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Cremation - Final Arrangements

Updated on January 26, 2014

The Business of Dealing With Untimely Deaths

Dealing with Final Arrangements

If you have ever been involved in planning someone’s funeral, you have had first hand experience in realizing how little you may know. You may need to do a little investigating in this area. It is hard for most people to think someone we love has been taken from us. Then suddenly there are decision that need to be made in a short time. Just doing some basic research may save family members some stress and possibly a lot of money. Don't wait until you are grieving to make these decisions.

First, you will find that if the death is untimely, and there doesn't seem to be an obvious reason for death, fluid samples have to be taken and the state usually takes 2-3 weeks to do the testing. This means that you won’t get a death certificate for several weeks. During that time, dealing with loss is hard enough and calling business contacts is something that can wait, so that is really not an immediate concern. Sometime it is good to be able to say that the results are pending.

Business Note

  • Note: Do not let a cell phone company tell you that the phone is still under contract and therefore the plan cannot be terminated. It can be terminated, and is required to be terminated by law, once the death certificate has been obtained.
  • Also, some Internet sites and cellular phone companies require a birth certificate also. I suppose to prove that this is not a scam to turn off service. I SUPPOSE PEOPLE WILL TRY ANTHING TO GET OUT OF A CONTRACT!!!
  • Also, you might want to ask your immediate family to tell you where they store their passwords. I was lucky in that I knew most of the passwords and ID’s, but there were a few I didn’t. I had to write letters and believe me finding a phone number or even an address where you can contact someone at Yahoo to close the account is time consuming and frustrating.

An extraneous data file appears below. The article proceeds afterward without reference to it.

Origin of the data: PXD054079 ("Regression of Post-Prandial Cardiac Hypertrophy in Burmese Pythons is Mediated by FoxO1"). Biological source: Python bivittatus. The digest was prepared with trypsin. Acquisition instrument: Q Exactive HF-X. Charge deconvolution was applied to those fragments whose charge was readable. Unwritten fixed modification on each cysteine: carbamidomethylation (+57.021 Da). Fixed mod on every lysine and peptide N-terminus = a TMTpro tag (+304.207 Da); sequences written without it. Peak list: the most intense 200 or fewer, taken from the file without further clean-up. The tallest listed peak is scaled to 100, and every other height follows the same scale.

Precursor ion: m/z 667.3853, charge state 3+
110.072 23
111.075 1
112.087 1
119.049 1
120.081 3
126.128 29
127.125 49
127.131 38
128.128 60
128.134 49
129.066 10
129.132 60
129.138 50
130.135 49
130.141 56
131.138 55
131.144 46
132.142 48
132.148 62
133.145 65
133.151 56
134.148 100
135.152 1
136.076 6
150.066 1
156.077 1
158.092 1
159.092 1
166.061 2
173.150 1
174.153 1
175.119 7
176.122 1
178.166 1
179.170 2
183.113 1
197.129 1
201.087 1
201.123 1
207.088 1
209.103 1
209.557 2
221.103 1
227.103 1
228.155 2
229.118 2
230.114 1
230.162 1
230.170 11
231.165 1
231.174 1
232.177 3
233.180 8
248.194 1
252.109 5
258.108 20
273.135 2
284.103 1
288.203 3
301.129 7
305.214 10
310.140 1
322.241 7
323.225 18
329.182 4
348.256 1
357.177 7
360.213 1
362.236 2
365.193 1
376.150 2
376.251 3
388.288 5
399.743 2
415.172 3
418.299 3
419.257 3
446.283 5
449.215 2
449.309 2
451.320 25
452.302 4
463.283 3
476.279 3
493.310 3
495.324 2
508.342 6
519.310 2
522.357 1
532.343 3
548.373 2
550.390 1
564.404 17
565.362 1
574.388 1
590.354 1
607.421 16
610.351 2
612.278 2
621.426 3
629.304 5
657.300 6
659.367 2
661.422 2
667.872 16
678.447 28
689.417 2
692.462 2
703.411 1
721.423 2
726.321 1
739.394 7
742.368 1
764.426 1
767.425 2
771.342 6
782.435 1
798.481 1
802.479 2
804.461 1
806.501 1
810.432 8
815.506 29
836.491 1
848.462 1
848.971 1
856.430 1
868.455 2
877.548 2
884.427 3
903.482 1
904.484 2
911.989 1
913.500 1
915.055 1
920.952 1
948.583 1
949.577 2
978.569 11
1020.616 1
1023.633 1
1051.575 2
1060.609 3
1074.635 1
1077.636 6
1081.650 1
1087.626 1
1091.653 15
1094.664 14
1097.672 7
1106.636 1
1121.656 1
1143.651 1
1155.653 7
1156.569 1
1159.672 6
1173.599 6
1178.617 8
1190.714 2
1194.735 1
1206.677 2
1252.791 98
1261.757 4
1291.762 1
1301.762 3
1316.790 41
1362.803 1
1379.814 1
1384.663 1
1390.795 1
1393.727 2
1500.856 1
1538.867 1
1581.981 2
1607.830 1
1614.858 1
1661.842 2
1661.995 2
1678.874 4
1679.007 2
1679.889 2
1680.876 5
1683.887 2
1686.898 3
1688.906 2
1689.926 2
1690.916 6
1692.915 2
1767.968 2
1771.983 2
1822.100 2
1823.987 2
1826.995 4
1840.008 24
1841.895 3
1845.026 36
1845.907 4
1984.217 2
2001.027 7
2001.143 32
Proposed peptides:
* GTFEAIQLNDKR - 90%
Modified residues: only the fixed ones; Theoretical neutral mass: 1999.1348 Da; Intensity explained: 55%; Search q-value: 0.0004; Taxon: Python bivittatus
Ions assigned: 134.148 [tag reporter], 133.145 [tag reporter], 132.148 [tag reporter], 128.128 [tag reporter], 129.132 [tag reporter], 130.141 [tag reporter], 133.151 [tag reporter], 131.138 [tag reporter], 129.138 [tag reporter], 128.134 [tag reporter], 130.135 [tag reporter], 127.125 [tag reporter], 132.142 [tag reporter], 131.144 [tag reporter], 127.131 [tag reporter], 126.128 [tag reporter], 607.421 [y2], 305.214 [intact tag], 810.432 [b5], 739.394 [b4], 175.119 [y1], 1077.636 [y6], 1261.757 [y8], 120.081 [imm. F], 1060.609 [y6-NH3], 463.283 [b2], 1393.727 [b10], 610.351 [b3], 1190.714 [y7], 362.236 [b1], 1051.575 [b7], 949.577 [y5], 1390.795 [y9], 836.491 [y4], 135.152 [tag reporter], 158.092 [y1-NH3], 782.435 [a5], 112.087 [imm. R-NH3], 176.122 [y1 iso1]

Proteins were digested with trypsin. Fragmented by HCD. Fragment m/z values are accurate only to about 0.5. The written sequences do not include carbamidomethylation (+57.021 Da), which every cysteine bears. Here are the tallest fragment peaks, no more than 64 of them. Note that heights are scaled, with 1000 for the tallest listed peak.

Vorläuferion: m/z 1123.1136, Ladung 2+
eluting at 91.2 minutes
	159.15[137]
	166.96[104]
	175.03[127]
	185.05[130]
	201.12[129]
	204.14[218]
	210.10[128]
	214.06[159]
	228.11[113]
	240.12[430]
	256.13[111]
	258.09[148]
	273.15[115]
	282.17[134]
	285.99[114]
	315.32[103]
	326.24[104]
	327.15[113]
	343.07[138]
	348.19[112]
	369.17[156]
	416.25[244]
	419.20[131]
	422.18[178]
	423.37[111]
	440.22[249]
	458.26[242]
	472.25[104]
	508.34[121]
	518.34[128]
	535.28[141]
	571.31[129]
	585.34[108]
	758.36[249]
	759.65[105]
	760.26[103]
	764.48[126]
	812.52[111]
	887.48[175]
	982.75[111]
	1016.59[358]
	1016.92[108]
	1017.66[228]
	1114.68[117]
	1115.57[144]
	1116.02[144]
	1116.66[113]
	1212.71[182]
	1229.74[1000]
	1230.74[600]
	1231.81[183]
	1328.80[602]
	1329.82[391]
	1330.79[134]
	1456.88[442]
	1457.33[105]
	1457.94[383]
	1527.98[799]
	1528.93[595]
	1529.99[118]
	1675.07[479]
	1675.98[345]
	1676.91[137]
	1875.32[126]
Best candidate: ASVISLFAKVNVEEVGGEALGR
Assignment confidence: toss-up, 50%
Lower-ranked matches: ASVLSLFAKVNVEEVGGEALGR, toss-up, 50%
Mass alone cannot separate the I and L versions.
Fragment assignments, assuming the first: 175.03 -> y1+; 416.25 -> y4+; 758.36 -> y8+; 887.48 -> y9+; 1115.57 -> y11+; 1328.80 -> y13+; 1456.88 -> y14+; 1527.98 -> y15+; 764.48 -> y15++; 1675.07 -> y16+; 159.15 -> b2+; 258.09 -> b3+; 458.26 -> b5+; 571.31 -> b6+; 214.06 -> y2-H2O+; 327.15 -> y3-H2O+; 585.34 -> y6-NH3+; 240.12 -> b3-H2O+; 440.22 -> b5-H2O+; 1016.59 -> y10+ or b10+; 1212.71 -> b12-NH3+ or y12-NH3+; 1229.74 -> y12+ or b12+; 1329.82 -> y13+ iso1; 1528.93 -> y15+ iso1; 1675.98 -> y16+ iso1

• Lesson Learned: After this experience, I decided I would try to put a Trust together for my daughter so things may be a little easier. But, if not a Trust, put together a booklet of all important papers, etc., and tell a close friend or relative where you keep it.

Since our family member was fairly young and not married there was no insurance. We paid for it out of pocket. I think some funeral homes now have payment plans, but that is something that you might want to research in your area.

More to Cremation than Ashes

Things that I had not considered.

  • There are cremation expenses, even if there is no embalming (which is required in some places).
  • There is the cost of the urn, if the ashes are not going to be scattered. There is cremation art, cremation stones, and a number of remembrance items to be purchased, even if you don't buy a display urn.
  • There are different sizes of urns. Consideration has to be made as to the size of the person that the urn is for. If you chose a permanent holding receptacle. Even if you only want a small amount of ashes in an urn, or want ashes for some other type of remembrance, these questions have to be considered.
  • Most people would like to publish the death in the paper if for no other reason then to make sure that people are notified that the family might not remember.

I wasn't aware of the guest books that some newspapers offer when the obituary sites are accessed. People sign-in and leave a message. I would have never known about this without this experience, and it made me happy to see some of the comments and realize that someone took time out of their day to acknowledge our loss. This book can be made permanent for a fee, of course. Plus, you can print off your own copy and keep in your records for free. Usually ithis book is open for a month for comments unless you pay to have it open longer.